The Pakistani victims explained that in return for their marrying Chinese men, their families would get about $300 per month and a Chinese visa for male family members. The local facilitators told the TV channel they would lure families into an agreement by saying their would-be Chinese son-in-law was seeking Pakistani citizenship so he could invest in the country as part of the China-Pakistan Economic Corridor project.
“We remind both Chinese and Pakistani citizens to remain vigilant and not to be cheated. … We hope that the public does not believe in misleading information and works together to safeguard China-Pakistan friendship,” the Chinese Embassy said in its statement.
It noted that both countries are firmly opposed to human trafficking and sales of human organs and rejected as “misleading and groundless” reports about sales of human organs in China.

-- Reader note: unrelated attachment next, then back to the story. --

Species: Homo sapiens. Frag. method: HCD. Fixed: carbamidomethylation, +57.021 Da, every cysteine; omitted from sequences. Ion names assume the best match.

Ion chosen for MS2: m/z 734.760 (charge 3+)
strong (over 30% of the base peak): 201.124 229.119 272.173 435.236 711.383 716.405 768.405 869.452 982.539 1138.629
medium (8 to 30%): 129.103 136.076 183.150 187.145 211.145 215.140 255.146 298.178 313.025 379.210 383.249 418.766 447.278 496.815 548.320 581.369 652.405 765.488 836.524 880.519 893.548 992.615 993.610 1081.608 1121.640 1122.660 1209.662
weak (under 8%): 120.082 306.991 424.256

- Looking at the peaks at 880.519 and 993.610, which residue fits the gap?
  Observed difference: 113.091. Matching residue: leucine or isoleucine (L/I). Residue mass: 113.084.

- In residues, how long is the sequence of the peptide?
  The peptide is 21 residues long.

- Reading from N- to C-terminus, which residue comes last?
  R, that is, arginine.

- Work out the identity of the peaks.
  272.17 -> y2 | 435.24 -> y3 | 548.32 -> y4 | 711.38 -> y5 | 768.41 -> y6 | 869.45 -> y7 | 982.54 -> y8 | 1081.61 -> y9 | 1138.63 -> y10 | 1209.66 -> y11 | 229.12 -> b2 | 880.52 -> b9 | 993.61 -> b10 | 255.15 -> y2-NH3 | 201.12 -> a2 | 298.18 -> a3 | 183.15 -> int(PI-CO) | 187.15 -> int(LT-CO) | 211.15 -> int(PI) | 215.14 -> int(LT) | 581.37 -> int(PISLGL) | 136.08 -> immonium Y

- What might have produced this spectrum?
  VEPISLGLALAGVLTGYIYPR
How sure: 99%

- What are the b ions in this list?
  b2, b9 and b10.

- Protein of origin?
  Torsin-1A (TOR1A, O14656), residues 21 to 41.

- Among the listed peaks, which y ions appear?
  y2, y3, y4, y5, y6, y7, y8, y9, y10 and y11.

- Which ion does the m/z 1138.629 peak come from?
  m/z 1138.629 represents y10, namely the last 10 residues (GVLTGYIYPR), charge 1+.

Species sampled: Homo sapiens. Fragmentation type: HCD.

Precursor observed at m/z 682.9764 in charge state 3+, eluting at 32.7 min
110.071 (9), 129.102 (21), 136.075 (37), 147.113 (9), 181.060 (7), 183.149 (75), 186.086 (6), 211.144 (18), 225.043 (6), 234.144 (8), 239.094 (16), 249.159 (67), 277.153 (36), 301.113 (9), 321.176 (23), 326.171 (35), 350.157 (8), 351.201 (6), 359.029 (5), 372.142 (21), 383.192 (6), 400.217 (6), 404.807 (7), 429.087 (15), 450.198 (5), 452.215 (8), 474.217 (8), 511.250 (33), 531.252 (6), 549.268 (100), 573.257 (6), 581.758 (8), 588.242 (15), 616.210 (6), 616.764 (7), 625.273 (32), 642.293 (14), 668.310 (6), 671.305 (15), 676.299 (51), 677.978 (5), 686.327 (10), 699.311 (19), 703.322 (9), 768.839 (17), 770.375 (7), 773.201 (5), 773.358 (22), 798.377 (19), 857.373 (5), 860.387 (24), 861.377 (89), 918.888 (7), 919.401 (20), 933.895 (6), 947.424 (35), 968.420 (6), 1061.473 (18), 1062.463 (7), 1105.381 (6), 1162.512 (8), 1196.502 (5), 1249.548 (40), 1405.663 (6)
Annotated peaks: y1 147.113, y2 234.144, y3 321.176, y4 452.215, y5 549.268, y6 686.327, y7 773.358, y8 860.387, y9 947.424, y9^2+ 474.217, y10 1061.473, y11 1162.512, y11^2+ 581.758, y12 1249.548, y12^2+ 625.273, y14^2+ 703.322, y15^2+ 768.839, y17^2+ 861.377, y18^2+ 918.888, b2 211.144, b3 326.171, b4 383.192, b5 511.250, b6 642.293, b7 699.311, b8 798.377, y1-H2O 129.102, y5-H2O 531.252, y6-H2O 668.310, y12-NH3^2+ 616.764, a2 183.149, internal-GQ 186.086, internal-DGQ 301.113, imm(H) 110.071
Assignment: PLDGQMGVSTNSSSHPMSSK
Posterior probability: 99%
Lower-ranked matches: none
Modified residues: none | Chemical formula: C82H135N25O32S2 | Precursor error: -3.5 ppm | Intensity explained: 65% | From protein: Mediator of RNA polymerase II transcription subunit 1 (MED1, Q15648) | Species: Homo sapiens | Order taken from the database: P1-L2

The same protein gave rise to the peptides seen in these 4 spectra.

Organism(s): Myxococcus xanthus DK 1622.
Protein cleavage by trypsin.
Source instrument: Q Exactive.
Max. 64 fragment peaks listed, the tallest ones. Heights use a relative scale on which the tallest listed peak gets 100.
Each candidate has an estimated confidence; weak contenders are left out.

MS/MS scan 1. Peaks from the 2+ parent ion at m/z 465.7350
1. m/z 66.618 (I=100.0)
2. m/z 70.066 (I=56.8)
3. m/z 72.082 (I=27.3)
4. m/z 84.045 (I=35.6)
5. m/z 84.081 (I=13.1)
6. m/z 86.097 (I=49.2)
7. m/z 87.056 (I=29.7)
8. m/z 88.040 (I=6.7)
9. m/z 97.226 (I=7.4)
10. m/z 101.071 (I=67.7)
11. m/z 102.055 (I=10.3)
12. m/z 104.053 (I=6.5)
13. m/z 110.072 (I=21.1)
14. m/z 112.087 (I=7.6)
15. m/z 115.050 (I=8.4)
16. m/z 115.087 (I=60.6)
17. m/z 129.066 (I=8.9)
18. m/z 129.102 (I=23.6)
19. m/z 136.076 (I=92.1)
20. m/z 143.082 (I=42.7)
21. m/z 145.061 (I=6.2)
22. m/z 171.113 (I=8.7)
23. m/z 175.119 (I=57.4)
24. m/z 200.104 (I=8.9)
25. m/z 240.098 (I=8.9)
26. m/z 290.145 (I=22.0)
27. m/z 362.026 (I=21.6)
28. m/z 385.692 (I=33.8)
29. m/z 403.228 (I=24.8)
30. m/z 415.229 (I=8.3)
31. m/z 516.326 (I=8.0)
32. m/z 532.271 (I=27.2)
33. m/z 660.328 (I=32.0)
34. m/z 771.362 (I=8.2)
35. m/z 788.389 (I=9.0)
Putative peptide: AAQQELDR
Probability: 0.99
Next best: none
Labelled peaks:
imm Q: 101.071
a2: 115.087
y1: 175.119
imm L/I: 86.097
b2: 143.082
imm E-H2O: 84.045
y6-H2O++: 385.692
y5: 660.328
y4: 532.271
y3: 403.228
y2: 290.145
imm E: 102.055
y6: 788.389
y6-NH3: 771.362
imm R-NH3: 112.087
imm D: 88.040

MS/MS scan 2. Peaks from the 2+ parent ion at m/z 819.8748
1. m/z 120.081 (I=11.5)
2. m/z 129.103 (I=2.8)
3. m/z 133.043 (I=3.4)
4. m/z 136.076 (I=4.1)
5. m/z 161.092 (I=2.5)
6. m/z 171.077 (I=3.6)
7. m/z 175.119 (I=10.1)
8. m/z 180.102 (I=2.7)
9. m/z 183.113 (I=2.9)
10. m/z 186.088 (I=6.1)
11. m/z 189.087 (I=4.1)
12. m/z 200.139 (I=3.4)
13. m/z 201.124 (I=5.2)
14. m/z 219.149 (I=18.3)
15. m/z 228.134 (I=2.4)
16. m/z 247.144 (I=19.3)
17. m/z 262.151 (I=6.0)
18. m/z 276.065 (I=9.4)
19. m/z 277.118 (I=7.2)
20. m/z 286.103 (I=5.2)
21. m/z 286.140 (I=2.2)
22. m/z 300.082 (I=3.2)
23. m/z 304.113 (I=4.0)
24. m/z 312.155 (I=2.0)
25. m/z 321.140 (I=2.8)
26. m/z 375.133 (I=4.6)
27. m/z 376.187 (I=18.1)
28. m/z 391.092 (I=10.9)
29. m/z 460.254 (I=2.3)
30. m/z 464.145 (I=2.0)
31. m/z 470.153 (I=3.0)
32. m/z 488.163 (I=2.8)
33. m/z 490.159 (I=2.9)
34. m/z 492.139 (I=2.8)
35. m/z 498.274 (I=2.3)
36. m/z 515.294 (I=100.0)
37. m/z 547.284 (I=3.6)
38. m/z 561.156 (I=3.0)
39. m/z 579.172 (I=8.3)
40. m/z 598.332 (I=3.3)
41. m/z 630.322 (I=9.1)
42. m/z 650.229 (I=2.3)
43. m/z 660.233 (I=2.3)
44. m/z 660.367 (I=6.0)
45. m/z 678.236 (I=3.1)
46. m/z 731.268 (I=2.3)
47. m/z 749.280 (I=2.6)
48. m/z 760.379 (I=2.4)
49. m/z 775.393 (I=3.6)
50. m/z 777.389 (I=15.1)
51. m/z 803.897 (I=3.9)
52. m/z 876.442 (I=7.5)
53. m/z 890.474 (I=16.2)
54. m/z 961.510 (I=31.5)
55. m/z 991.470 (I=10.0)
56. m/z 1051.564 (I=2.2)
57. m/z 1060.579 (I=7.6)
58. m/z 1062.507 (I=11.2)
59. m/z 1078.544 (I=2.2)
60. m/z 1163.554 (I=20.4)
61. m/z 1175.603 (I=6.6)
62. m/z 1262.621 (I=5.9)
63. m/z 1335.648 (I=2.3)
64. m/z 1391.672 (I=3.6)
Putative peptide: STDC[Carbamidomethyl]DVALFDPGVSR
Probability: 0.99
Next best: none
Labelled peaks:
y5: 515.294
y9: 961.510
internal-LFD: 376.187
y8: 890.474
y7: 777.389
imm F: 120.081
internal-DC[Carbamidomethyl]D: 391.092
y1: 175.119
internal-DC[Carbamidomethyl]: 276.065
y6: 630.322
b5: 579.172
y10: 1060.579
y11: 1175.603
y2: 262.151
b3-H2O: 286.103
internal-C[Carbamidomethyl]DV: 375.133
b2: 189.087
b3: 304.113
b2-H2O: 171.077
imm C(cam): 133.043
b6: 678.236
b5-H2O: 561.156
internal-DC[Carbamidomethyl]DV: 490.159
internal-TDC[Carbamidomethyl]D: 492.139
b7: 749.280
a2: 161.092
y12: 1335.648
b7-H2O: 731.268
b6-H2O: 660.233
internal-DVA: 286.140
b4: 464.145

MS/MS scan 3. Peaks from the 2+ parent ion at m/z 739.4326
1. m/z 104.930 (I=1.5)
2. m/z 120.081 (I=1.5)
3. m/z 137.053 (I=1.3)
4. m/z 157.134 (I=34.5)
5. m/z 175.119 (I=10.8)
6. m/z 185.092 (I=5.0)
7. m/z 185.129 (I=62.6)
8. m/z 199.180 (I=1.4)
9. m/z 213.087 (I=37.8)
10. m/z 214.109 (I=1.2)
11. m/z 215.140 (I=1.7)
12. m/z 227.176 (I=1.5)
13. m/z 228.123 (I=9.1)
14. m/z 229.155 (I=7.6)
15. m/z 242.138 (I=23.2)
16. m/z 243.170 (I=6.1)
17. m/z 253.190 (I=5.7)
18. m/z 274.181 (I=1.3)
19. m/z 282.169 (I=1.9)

Cooperation on crackdown
“China is cooperating with Pakistani law enforcement agencies to crack down on illegal matchmaking centers,” the embassy said, adding that both Chinese and Pakistani youths were victims of the illegal agents.
While briefing Pakistani lawmakers at one of the recent meetings, senior government officials reportedly said Islamabad was in close contact with Beijing about fake marriages and action was being taken to counter the practice. A spokesman for the Interior Ministry, Tariq Sardar, was quoted as telling the meeting that “some private marriage bureaus were involved in these marriages” and “most of the complaints were being received from Lahore as well as the Pakistani city of Abbottabad.”